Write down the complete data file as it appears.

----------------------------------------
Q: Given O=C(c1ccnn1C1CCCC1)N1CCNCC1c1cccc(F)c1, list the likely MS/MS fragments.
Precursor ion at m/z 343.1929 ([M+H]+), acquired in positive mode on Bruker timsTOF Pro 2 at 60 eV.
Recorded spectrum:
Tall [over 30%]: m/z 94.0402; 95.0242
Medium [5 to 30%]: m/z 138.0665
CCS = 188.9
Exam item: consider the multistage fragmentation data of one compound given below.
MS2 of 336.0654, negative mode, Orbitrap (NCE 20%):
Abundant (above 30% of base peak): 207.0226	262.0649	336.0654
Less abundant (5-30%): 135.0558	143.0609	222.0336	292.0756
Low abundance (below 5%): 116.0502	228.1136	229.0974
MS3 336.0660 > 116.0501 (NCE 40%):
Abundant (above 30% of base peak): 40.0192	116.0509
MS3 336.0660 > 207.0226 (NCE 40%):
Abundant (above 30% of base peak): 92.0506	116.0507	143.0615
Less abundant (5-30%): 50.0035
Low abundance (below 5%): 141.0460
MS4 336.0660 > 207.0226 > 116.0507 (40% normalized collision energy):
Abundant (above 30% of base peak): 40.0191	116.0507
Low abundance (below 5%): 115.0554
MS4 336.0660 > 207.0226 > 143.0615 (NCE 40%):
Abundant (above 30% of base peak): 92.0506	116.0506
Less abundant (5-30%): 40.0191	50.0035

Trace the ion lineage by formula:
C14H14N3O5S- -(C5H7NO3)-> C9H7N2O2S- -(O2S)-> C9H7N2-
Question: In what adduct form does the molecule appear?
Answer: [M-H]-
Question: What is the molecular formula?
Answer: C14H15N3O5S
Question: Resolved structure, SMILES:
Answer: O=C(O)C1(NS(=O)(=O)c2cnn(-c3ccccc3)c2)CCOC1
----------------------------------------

Q: Given O=C(c1ccnn1C1CCCC1)N1CCNCC1c1cccc(F)c1, list the likely MS/MS fragments.
Precursor ion at m/z 343.1929 ([M+H]+), acquired in positive mode on Bruker timsTOF Pro 2 at 60 eV.
Recorded spectrum:
Tall [over 30%]: m/z 94.0402; 95.0242
Medium [5 to 30%]: m/z 138.0665
CCS = 188.9
Exam item: consider the multistage fragmentation data of one compound given below.
MS2 of 336.0654, negative mode, Orbitrap (NCE 20%):
Abundant (above 30% of base peak): 207.0226	262.0649	336.0654
Less abundant (5-30%): 135.0558	143.0609	222.0336	292.0756
Low abundance (below 5%): 116.0502	228.1136	229.0974
MS3 336.0660 > 116.0501 (NCE 40%):
Abundant (above 30% of base peak): 40.0192	116.0509
MS3 336.0660 > 207.0226 (NCE 40%):
Abundant (above 30% of base peak): 92.0506	116.0507	143.0615
Less abundant (5-30%): 50.0035
Low abundance (below 5%): 141.0460
MS4 336.0660 > 207.0226 > 116.0507 (40% normalized collision energy):
Abundant (above 30% of base peak): 40.0191	116.0507
Low abundance (below 5%): 115.0554
MS4 336.0660 > 207.0226 > 143.0615 (NCE 40%):
Abundant (above 30% of base peak): 92.0506	116.0506
Less abundant (5-30%): 40.0191	50.0035

Trace the ion lineage by formula:
C14H14N3O5S- -(C5H7NO3)-> C9H7N2O2S- -(O2S)-> C9H7N2-
Question: In what adduct form does the molecule appear?
Answer: [M-H]-
Question: What is the molecular formula?
Answer: C14H15N3O5S
Question: Resolved structure, SMILES:
Answer: O=C(O)C1(NS(=O)(=O)c2cnn(-c3ccccc3)c2)CCOC1